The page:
• Sporty hikes leading to the Lovćen and Vrmac mountains (beautiful views of the bay)
  • The radiance of nature and the variety of the Mediterranean flora
  • Further south, the peninsula of Sveti Stefan and the town of Budva nestled on the Adriatic Sea
  • The Bay of Kotor has not been carved out by a glacier (as is the case with the fjords of Northern Europe). This former river valley in the Balkans was flooded after the sea level rose. In geomorphological terms, this natural phenomenon is called ria or aber.
  • Built from the 9th century onwards, the fortifications of the city of Kotor form a massive defensive wall 4.5 kilometres long. Some parts of the walls are up to 20 metres high and can be more than 15 metres thick.
  • It is the Canadian businessman Peter Munk who is behind the recent international fame of the Bay of Kotor. After having made a fortune in the gold industry (gold mining), he acquired a former Yugoslavian shipyard in Tivat in 2007 on the Bay of Kotor. The story goes that he fell in love at first sight with this hitherto little-known site on the Adriatic Sea after waiting a long time for a location for his yacht in Monaco. Munk transformed the former disused shipyard into a chic seaside resort and built a gigantic marina for luxury boats called Porto Montenegro.
  • The Roman Church of Our Lady of the Rocks and a Benedictine monastery were erected opposite the baroque town of Perast on a tiny islet to watch over the many fishermen, sailors and navigators in the Kotor region. Accessible by boat, this small artificial piece of land is nestled in the middle of the bay. Two fishermen brothers were responsible for the formation of the archipelago in the middle of the 15th century after they discovered an icon of Our Lady of the Rocks. According to legend, they brought the icon home and their third brother was suddenly cured of a serious illness. The inhabitants of the village decided to found an island around the famous rock from stones of all sizes to build a small Catholic chapel and then a Byzantine-style church. On July 22nd of each year, fishing boats from the Bay of Kotor mobilize to participate in the restoration of the island. They transport and lay stones to consolidate the island’s foundations as part of the fašinada event.
  • The geological activity that formed the surrounding mountains continues to shape the Bay of Kotor and can present certain dangers. This place was hit by a series of devastating earthquakes in the 16th and 17th centuries. The last major earthquake, of magnitude 7, happened in 1979 (the year when the site was listed as a UNESCO World Heritage Site). It killed 150 people and damaged several hundred historical monuments, including the walls of Kotor, which were rehabilitated.
  • The fortress situated on the uninhabited island of Mamula was used as a concentration camp under Mussolini from 1942. For several years now, the local authorities have been considering the possibility of transforming the site into a tourist attraction.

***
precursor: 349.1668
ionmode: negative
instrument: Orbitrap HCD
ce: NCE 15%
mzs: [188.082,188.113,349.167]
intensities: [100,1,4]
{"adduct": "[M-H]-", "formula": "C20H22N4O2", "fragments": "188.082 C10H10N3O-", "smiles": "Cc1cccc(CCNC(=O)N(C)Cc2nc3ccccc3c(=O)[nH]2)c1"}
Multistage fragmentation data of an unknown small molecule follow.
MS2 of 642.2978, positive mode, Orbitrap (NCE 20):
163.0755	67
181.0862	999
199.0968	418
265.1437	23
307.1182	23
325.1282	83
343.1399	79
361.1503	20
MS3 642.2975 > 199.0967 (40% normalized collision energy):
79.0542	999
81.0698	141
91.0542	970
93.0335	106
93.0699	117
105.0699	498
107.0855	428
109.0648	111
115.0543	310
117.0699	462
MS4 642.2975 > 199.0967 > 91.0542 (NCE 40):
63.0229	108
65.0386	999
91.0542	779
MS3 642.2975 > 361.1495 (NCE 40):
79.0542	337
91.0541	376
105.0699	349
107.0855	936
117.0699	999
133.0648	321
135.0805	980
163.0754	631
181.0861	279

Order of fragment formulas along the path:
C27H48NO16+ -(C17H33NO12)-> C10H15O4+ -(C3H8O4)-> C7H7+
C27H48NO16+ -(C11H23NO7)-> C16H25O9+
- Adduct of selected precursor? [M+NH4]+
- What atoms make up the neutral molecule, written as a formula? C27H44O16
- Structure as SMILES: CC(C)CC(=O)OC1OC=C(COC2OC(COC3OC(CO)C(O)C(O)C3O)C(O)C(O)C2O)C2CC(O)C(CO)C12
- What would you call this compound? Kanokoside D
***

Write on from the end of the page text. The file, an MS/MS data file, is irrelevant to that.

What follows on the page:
• Today a victim of its success, the Bay of Kotor welcomes more than 500,000 cruise passengers and 400 cruise ships a year. This mass tourism generates pollution of the bay’s waters and a production of waste that is more and more difficult to manage. To counter this phenomenon and reduce road traffic in high season, solar powered ferries serving as public passenger transport have appeared in the bay (within the framework of the Bella Boka project). They allow travel between the municipalities of Kotor and Herceg Novi and serve the localities of Perast and Tivat. In recent years, UNESCO has threatened the Montenegrin authorities to remove the Bay of Kotor from the World Heritage List if efforts are not made to control tourism development in the region and limit real estate development on the coast.
  • The Bay of Kotor benefits from a nearby airport in Tivat (8 kilometers from the town of Kotor). Cruise passengers regularly stop in the bay.
  • The towns of Herceg Novi (in the west) and Dobrota (in the east) offer a more peaceful setting than Kotor in the high season.
  • A small ferry provides a daily link between the towns of Kamenari and Lepetani in the Verige strait (which connects the gulfs of Tivat, Risan and Kotor).
  • Take advantage of your stay on the Adriatic coast of Montenegro to visit the Croatian city of Dubrovnik, located only 1.5 hours drive from Kotor (bus journey possible).

Where to eat

  • Sandrela Fast Food
    (fast and cheap)
  • Tanjga
    (atypical and authentic)
  • Konoba Boka Bay
    (at the water's edge)

Where to go out

  • Maximus
    (nightclub with grandiose decor)
  • Lake Skadar
    (largest lake in the country)
  • Budva Citadel
    (old medieval city)

Where to sleep

  • Hotel Porto IN
    (in the heart of Kotor)
  • Vila Panonija
    (well-located family hotel)
  • Palazzo Radomiri Hotel
    (ancient Venetian palace)

Leave a review

Only registered users can add a review